He's prone to truly vicious heartburn, so I figured that was all it was.  I went and got him (no fever, but he was quiet and lethargic--something he isn't).  And I gave him antacids, and bread (which, weirdly, helps his heartburn a it used to do mine).  

He was fine the next morning, so I sent him back to school.  

Friday afternoon, when I picked the kids up, the pixie was coming down with...something.  By Sunday, everybody else (except the imp) was starting to come down with it.* 

And...the patio roof came down.  As in: it detached from the back of the house, and crunched our grill.  Poured rain between the edge of the roof and the edge of the patio roof, first, then...crash.  Totally destroyed the outdoor kitchen, and yanked the light switch that ran the patio light and the ceiling fan back into the wall good and hard (broke the plate).  

The dog was outside.  She wasn't hurt, but she certainly got the poo scared out of her.  We managed to get her in the house, but her room and yard were rendered unsafe, so she spent the following several days utterly miserable.  

We spent several days arguing with the insurance.  They sent out a contractor to take pictures to send to an adjuster that apparently didn't understand what she was looking at on her desktop where she was poking options on drop menus.  

We have already gotten a quote for straight up replacement.  For a framed-in roof with osb, tpo, guttering, a light, and a ceiling fan.  Exactly what fell down.  

They quoted us either repair (pop it back into place--not an option, partially because it broke, broke the eaves and rafters where it had been nailed up, and as we found out, some of the osb was rotten), or "replacement" for a metal roof with a tar-paper cover.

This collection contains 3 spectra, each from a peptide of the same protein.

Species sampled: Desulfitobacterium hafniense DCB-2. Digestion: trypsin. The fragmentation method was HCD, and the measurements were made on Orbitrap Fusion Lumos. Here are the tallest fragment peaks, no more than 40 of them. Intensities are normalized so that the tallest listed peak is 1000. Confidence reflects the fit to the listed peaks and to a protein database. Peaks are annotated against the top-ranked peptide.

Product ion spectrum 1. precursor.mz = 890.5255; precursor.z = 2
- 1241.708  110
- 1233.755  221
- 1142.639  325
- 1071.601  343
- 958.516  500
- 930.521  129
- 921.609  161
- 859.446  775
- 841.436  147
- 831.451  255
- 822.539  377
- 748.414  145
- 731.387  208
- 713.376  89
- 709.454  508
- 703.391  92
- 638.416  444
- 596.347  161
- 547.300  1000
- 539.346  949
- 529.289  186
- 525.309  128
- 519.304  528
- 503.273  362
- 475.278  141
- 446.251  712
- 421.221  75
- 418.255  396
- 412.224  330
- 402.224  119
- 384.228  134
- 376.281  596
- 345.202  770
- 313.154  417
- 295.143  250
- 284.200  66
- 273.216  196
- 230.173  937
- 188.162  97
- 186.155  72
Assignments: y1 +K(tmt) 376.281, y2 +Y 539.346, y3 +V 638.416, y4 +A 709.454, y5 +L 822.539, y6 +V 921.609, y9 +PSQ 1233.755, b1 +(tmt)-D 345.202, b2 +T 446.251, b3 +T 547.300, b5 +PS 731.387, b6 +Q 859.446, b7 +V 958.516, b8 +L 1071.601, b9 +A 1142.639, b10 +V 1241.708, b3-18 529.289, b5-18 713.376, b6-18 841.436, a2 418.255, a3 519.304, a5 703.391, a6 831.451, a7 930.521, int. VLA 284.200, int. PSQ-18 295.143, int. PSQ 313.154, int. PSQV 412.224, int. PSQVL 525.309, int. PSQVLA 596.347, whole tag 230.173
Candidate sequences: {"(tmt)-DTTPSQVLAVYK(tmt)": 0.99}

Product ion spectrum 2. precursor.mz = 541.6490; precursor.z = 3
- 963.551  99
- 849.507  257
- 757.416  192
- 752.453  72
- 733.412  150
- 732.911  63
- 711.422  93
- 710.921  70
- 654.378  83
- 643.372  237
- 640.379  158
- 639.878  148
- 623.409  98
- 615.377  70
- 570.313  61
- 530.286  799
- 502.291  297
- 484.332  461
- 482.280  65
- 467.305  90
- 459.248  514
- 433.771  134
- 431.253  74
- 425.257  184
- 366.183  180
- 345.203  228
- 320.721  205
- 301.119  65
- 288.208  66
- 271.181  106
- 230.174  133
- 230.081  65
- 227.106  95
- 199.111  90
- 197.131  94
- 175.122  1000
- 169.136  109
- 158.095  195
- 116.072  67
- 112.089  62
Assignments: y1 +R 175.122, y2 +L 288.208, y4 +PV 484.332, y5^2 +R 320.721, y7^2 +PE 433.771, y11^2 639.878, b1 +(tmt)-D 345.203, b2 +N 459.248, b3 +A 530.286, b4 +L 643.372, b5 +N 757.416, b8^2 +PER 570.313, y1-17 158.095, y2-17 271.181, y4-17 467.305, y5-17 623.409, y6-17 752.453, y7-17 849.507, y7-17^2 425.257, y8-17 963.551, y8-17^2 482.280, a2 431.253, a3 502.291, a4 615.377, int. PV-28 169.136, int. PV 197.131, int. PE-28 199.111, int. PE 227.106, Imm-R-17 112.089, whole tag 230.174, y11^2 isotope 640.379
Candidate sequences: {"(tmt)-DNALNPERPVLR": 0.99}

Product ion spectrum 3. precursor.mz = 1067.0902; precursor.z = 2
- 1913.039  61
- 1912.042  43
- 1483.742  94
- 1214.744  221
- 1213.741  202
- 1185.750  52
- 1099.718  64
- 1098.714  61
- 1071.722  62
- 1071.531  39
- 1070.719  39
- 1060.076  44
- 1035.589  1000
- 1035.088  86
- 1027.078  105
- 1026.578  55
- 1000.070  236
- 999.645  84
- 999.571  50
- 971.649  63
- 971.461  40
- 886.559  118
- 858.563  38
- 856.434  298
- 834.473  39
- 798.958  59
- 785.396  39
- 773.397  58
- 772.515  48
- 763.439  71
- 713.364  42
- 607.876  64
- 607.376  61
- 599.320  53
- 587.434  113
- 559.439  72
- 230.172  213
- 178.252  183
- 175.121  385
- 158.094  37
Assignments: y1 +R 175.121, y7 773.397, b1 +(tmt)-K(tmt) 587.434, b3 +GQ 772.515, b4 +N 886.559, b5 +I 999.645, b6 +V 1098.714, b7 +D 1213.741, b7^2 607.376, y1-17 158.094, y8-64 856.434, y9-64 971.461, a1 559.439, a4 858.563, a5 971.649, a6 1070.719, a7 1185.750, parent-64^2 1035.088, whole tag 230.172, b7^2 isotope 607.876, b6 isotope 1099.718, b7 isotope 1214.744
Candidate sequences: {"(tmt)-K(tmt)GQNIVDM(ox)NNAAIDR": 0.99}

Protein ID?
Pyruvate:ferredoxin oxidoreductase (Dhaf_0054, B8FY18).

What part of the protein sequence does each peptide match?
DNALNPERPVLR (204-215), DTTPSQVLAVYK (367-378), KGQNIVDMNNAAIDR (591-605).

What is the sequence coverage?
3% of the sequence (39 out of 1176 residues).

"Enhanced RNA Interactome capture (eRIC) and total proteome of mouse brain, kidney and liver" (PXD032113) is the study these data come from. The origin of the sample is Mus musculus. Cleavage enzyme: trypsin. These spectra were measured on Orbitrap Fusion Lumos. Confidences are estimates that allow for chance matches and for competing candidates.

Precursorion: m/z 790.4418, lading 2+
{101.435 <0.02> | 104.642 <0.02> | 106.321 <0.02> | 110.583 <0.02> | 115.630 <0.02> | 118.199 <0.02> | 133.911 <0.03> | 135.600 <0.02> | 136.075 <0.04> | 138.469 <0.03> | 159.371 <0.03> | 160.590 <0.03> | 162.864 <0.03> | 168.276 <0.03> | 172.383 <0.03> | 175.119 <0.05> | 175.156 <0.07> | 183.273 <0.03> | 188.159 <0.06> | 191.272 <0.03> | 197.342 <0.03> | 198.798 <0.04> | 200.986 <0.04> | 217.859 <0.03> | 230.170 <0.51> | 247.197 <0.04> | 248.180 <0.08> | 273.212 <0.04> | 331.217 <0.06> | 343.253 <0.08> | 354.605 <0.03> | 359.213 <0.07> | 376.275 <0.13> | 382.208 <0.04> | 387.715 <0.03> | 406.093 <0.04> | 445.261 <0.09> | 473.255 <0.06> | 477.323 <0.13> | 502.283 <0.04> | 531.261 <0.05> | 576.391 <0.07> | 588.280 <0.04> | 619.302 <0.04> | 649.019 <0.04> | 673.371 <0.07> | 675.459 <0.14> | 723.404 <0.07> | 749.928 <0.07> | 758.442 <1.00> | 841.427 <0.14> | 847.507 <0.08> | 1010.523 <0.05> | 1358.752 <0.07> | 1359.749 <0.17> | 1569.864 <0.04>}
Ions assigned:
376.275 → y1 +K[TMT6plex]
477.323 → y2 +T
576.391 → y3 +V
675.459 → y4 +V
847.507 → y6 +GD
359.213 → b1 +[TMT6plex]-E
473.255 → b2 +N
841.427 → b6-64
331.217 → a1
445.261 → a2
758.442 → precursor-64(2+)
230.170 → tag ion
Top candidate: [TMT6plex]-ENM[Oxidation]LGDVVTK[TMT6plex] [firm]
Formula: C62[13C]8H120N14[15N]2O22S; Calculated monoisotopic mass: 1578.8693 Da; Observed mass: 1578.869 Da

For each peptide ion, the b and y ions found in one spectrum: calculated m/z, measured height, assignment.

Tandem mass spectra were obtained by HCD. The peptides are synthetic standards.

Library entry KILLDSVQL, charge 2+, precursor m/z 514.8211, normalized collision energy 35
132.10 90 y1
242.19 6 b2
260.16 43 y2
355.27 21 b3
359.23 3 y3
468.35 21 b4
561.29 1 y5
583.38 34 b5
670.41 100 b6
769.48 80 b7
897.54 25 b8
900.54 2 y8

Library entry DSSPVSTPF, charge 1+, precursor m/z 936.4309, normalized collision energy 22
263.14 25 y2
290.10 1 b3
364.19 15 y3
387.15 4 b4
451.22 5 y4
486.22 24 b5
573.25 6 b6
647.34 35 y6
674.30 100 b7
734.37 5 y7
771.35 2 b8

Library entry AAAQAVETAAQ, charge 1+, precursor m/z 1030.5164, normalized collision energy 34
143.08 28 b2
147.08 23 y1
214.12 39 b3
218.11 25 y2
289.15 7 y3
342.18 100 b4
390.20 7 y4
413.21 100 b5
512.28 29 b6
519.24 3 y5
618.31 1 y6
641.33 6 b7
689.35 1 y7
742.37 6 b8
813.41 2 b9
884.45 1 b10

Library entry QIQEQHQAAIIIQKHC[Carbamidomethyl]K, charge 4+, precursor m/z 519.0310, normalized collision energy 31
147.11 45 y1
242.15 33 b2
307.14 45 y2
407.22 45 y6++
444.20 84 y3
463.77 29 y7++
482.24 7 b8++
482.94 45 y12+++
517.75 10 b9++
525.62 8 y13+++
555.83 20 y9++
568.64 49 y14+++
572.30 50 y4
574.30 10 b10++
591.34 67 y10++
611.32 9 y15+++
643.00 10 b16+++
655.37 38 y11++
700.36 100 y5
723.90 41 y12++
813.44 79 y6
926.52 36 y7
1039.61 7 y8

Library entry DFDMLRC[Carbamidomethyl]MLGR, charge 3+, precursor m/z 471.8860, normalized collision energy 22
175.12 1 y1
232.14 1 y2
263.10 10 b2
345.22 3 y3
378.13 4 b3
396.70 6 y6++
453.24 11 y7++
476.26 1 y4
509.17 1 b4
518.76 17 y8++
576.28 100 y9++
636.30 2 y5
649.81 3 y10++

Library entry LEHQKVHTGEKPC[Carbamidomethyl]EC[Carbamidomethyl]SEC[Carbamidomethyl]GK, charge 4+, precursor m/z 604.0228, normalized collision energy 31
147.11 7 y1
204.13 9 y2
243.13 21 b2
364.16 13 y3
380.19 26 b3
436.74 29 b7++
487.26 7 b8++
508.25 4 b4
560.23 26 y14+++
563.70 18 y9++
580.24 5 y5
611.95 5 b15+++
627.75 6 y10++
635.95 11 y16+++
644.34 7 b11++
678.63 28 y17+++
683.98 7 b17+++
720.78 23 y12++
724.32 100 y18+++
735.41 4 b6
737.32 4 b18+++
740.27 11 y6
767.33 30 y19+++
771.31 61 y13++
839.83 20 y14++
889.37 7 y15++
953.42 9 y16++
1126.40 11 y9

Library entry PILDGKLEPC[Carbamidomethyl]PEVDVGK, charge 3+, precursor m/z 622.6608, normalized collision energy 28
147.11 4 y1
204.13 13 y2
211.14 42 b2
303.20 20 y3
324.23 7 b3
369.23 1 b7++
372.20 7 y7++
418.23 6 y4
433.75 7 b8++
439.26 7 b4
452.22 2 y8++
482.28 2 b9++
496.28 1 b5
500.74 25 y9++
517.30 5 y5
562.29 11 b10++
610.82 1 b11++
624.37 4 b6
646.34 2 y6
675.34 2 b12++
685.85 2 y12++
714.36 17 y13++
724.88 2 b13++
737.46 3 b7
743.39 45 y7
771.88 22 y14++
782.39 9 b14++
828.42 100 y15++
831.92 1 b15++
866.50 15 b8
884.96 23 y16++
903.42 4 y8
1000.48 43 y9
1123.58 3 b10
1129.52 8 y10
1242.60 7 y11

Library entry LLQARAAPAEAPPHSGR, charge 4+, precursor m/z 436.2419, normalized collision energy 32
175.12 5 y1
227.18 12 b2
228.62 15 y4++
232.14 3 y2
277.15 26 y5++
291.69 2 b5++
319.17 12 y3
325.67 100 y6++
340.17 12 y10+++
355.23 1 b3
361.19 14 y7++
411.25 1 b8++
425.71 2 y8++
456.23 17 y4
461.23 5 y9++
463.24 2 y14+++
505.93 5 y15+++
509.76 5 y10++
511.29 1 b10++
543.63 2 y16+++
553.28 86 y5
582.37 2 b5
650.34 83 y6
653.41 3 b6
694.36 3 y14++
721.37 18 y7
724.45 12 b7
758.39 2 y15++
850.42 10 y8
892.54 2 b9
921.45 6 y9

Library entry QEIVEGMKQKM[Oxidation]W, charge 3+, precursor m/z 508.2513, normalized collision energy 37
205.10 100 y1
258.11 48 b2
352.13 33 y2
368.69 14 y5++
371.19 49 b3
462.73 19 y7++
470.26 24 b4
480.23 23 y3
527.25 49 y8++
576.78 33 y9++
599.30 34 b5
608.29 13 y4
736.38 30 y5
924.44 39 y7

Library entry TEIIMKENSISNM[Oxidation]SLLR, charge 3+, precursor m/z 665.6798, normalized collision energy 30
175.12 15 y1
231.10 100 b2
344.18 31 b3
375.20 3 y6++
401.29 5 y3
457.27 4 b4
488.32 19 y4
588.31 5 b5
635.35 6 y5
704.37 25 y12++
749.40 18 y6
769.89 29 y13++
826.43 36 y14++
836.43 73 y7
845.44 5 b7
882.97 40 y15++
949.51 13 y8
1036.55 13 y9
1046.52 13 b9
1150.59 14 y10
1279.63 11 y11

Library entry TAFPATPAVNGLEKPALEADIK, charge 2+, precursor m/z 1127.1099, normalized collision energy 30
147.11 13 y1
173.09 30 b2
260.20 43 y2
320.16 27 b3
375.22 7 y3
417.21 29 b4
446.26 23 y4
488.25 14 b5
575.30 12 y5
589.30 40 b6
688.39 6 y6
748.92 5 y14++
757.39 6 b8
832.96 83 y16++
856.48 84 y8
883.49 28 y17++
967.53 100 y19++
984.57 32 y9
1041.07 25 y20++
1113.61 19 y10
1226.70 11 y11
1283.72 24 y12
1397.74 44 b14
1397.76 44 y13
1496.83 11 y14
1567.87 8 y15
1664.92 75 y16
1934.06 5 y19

Yeah, it's not even ballpark.  And we couldn't have made up the difference.  At all.  Not without totally dropping another project that we'd already started.  (We were expecting the carport to collapse, not the patio roof--which had never given us any signals that it was a Cletus-built clusterfuck before it fell off the house, and had already pulled it down in preparation for a better one with a hipped roof to be put in its place.)

We're in the process of arguing with the insurance.  Our agent is on it, because, well, they don't want to lose the residuals.  If we shift home insurance, everything is going.  

So.  That.  And normal kids-at-school drama.  And puberty crap (yes, they're both going through it).  And...

...and yesterday, Queen Elizabeth II, the woman I've admired most for my entire life--one of the only women I've admired for all of my life--passed away, yesterday.  

That...kinda was the cherry on the shit sundae life slammed into my face recently. 

I'm grieving her passing, and for her daughter and grandchildren.  I'm grieving for her great-grandchildren.  I'm grieving for her nation, because while she did her best for her nation, even at her deathbed,** she didn't fix succession.  The fucking moron who could never step into her shoes planting his white-trash, low-class, trashy ass in her throne.   And his white trash whore of a wife is now titled "Queen Consort."  

Even as I grieve, though, I'm happy for Elizabeth.  She's home, with her beloved Philip, who passed on last year.  

*Pretty sure it was the Cold from China, round 2--symptoms were right.  Won't bother testing, because it's a cold, and I don't want to add to the panic-porn statistics. 

**She summoned the new PM to her bedside, the day before she passed, to swear her in.  Which means that the drooling idiot dribbling all over the monarchy can't do anything until after the next election...which is not like ours, and nobody knows when it will be held.  Given his age, he might actually not survive to another election.  We can hope, anyway.

Thursday, August 25, 2022


I’ve read through a lot.  I’m 43 years old, and I read all the time.  If there are words, they will be read.